Every week Food52's Senior Editor Kristen Miglore is unearthing recipes that are nothing short of genius.
Today: The best, fastest, lightest eggplant technique you haven't tried yet. (It's in the microwave. Don't be mad.)
I'd like to make an announcement: You can cook eggplant in the microwave -- and you should.
I know what you're going to say. You'll want to talk about the relationship you have with your eggplant -- how you love to rake it around the roasting pan or plunge it in hot oil with all your senses engaged. You want to be right there with it, watching its stubborn, spongy belly meat give in and melt into soft gold.
That's lovely. I want that too, sometimes. But what if it's still 90 degrees in your kitchen? What if you're hungry now? What if you don't want to trick your eggplant into submission with a lot of oil, for the umpteenth time this summer?
Eggplant, we love you, but you're a little too needy for being in season this time of year. There are only so many times we will break a sweat over you before we decide to go eat a tomato sandwich for dinner.
In 1992, Barbara Kafka, a.k.a. The Microwave Gourmet, fixed all that. She's not afraid to cook risotto or pâté in the microwave -- why would eggplant stop her?
Not only is it a faster, cooler, and cleaner way to cook eggplant -- it's, frankly, the best tasting one we tested.
The flesh sort of crinkles up and the sweet flavors concentrate. It's soft but not flimsy; aggressively flavored but still tasting of itself. Once bystanders stop gawking and try a bite, it immediately disappears.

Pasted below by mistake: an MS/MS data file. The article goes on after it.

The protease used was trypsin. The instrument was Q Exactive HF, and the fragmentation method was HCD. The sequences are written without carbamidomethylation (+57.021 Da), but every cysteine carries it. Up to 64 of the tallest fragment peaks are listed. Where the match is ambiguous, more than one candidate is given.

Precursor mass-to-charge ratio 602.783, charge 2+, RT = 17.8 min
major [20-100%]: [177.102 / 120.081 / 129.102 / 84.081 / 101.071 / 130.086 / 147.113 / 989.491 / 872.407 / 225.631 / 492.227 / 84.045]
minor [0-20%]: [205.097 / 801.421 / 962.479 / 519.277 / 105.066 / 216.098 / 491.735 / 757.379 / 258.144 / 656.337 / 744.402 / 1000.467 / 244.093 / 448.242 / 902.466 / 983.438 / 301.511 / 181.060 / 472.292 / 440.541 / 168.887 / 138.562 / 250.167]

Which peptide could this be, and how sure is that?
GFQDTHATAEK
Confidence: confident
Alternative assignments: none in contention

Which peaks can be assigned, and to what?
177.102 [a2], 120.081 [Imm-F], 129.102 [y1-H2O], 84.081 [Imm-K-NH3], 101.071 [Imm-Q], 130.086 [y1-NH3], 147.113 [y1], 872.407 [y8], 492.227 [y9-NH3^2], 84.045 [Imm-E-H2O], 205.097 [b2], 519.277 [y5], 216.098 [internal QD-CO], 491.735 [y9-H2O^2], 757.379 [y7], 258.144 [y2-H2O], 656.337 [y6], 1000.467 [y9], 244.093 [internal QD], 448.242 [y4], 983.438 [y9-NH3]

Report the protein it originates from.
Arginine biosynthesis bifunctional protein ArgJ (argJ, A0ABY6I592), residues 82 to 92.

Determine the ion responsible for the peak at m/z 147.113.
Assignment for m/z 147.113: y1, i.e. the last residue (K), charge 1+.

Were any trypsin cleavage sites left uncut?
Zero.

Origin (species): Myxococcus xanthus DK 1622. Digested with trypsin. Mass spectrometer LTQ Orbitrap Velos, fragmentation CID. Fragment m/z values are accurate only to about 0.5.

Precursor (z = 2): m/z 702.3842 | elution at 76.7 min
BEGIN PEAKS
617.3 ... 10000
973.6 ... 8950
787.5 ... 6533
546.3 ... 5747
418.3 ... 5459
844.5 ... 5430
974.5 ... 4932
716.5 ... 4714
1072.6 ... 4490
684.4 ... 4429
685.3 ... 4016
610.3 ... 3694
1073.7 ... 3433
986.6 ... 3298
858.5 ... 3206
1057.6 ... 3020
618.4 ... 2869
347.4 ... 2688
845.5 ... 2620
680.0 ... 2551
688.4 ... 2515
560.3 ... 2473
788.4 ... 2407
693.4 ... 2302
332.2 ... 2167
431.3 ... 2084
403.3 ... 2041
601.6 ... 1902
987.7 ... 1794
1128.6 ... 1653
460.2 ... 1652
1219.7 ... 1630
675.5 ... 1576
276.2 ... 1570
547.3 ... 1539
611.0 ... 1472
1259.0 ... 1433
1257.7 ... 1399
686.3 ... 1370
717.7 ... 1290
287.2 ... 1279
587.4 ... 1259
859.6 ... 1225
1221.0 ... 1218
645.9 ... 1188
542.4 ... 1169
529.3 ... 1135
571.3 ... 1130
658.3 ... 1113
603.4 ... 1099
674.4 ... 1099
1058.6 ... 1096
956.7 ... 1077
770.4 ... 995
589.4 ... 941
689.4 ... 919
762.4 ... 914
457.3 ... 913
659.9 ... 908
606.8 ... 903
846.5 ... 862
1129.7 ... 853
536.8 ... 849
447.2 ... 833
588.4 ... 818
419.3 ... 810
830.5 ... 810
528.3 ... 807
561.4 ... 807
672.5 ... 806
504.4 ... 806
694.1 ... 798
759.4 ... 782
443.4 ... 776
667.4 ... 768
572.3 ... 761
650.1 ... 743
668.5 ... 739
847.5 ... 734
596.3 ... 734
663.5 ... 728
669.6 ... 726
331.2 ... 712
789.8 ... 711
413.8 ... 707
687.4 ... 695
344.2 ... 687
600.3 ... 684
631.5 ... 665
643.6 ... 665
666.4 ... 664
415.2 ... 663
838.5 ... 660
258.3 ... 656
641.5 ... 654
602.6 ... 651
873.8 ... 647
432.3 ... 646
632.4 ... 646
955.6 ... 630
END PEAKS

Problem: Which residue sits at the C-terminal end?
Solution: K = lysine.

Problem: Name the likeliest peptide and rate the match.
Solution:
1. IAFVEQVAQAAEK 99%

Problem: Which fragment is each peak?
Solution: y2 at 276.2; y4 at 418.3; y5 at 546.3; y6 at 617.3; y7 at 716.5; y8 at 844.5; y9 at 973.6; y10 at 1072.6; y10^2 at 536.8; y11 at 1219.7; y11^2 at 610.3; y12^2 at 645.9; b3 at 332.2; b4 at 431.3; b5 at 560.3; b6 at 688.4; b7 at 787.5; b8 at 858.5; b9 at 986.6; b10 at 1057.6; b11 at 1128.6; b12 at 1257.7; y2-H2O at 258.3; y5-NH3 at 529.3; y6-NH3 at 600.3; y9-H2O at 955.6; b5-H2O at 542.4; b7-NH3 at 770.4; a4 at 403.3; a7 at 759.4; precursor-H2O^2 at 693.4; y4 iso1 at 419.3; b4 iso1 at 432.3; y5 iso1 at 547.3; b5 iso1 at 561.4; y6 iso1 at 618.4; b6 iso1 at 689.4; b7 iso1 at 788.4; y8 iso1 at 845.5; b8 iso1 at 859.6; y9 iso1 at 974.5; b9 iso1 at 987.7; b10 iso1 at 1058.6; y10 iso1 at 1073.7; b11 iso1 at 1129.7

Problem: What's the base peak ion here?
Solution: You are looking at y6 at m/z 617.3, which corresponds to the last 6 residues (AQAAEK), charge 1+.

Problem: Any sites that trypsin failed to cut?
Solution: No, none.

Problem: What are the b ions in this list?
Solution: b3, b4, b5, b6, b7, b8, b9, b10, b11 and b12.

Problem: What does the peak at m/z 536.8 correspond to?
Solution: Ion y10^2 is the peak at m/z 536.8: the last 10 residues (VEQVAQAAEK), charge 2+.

When you're ready to step back for once and just eat some good eggplant, try this:
Halve a few skinny Chinese eggplants and crosshatch their middles.
Make a gingery marinade in the blender.
Spoon it over the eggplants, rub it in, and let them sit for a bit.
Cover them with microwave-safe plastic wrap and zap it for 10 minutes.
All microwaves are different. At full blast (1,200 watts), ours consistently cooked the eggplant perfectly, but a little of the plastic wrap melted away. If that scares you (and here's why, if you're using the right kind, it shouldn't), use a microwave-safe casserole dish with a lid or experiment with lower power settings -- but we much preferred the high power results.
So next week (or next summer), you can give your best to eggplant -- salt, drain, and wring out its bitter tears; slather it with oil; crank your ovens; breathe deeply; do a twirl. But tonight, you can just nuke it. And eat even better.
1/4 cup tamari or soy sauce
2 tablespoons loosely packed cilantro leaves
1 tablespoon rice-wine vinegar
1 teaspoon toasted sesame oil
1 1/2 medium-size cloves garlic, smashed and peeled
3/8 ounce peeled fresh ginger (a 1-by-1/4-inch piece), cut crosswise into 1/4-inch slices
4 small Chinese eggplants (2 to 3 ounces each)
1. Combine all ingredients, except eggplants, in a blender. Process until smooth.
2. Prick the eggplants several times with a fork and pull off the leaves. Cut in half lengthwise. On the open side of each half, make three deep diagonal slashes in each direction. Place eggplants skin side down in a 13-by-9-by-2-inch microwave-safe oval dish.
3. Spoon 1 1/2 teaspoons of the marinade over each eggplant half. Rub the marinade into the flesh so that it runs into the cuts. Turn eggplants skin side up. Pour remaining marinade into dish. Let stand for 45 minutes.
4. Turn eggplants skin side down. Cover tightly with lid or microwave plastic wrap. Cook at 100 percent power in a high-power oven for 10 minutes. Prick plastic to release steam.
5. Remove from microwave and uncover. Serve warm or at room temperature.
Photos by James Ransom